"Think he'll actually come back?" Captain Ulrich asked his second co-conspirator, Greich shrugging as they watched the priest leave from the sergeant's office window, just after the dawn service.

"We have a report ready, if he doesn't," Greich replied practically, "But I wouldn't be so quick to assume he'd leave. He's as much invested as this fight as we are."

"You could see as well as I that guilt's been tearing at him since that new recruit was eaten by Furies," Ulrich replied with a shake of his head. "That's what the men think he goes to do, judging by rumors. To hunt and kill every Fury herd he can as atonement."

"Well thankfully for our Firestarter's life-expectancy, he has friends across the border as well, who are in a better position to drag him from that guilt than we, or at least distract him from it," Greich said, unhestitatingly keeping the deception regarding the truth of the conscript's death. "Though I would not be surprised if he does start doing that."

Ulrich just shook his head and left, heading for his own offices. Greich sighed, and gave stern mental orders to a Herald he'd never met to take care of their chaplain. The look in the man's eyes when he'd pulled Greich aside in the midnight watch – it had been a look he'd seen before, in men who had subsequently thrown themselves into the fight and died for lack of caution and care. Duty alone could only chain someone to the world for so long.

***===***pagebreak***===***

"You're coming!" Anur grinned, recognizing the fuller saddlebags intended for a longer journey, and the fact his friend didn't wear his Sunpriest field robes for once.

"It wasn't an invitation I could bring myself to refuse," Kir replied, a small smile on his face. "The unit will do well enough in my absence, so long as I do in fact return a few days before Midwinter. Hello Herald Griffon."

The red-haired Herald smiled in response, gladly continuing the Valdemaran conversation, "Hello Father Kir. Hope you don't mind my tagging along. I'm going in a vaguely similar direction so thought we might as well travel together."

"He also wants to pick your brain," Anur stage-whispered, Kir shaking his head as the one horse and two Companions turned towards the road.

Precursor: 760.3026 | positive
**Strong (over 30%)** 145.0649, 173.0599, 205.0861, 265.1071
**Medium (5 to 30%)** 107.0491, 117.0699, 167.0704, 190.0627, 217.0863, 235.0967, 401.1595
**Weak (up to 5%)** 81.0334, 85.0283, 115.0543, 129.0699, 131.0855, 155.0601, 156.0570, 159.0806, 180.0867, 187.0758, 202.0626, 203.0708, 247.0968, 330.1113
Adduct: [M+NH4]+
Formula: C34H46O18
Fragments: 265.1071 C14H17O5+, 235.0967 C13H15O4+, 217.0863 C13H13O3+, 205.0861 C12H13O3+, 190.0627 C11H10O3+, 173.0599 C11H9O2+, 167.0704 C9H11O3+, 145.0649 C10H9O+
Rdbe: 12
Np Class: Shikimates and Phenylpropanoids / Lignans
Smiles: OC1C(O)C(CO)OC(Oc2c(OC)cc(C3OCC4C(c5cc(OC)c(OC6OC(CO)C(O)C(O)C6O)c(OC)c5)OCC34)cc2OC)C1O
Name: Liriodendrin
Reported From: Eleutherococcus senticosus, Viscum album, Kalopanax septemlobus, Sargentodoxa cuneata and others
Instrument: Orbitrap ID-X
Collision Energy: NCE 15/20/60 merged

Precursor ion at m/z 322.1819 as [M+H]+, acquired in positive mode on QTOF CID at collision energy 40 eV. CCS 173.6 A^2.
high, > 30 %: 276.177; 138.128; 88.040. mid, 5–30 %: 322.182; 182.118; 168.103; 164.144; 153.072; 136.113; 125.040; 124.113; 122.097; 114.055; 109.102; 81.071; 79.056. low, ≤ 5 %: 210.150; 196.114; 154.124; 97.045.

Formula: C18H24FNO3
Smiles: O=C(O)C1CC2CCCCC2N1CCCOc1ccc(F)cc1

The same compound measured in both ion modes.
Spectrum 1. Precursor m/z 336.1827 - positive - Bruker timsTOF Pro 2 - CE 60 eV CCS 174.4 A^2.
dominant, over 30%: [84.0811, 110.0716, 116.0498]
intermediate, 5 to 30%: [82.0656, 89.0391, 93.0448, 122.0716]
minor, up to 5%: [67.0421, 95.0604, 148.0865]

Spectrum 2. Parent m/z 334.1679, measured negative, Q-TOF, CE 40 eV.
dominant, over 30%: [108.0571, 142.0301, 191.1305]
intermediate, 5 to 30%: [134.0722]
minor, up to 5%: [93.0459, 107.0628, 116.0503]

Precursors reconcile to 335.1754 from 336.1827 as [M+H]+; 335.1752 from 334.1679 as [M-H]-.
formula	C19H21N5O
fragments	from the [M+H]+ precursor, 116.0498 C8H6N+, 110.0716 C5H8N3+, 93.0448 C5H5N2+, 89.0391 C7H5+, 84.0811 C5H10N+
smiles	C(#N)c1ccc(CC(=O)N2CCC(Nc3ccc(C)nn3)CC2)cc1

"I can't imagine I have much more information to give you," Kir told the duo, "The essential gist was in the explanation I gave in person, those monographs were true detail-oriented pieces, and the rest is all trial and error."

"See, that's where I'm running into trouble," Griffon replied, "I can't afford much 'error' – when I go wrong, I go wrong in a fantastically bright and destructive manner, especially with your methods, since I put way too much power into them. Harevis is getting better at power-level judgements, but I keep overloading it."

"How do you lot train your witch-powers?" Kir asked.

"Gifts," both Heralds corrected automatically, exchanging looks and laughing at the echo.

"Gifts then," Kir corrected, making a mental note to not fall back on his distinctively Karsite term for their abilities.

"We take classes in it, along with our other studies at the Collegia," Anur explained, "Usually we start in the third year or so, sooner if it's really powerful. Griff, didn't you start your second year?"

"Just some basics so I didn't keep flaring fireplaces when I walked by," Griffon shrugged, "For the most part I was held back with my yearmates, so third year. We group them by type – so there's the farsight group, then the mindspeech and similar Gift group, and the fetching group. Firestarting is in the fetching group, but it's pretty rare – last time a powerful gifted had it, they were taught completely separately. The reason I was grouped with the fetchers was mostly because the best instructor for me was also teaching the fetchers – he wasn't alarmed when I accidently made a fire too bright or too hot."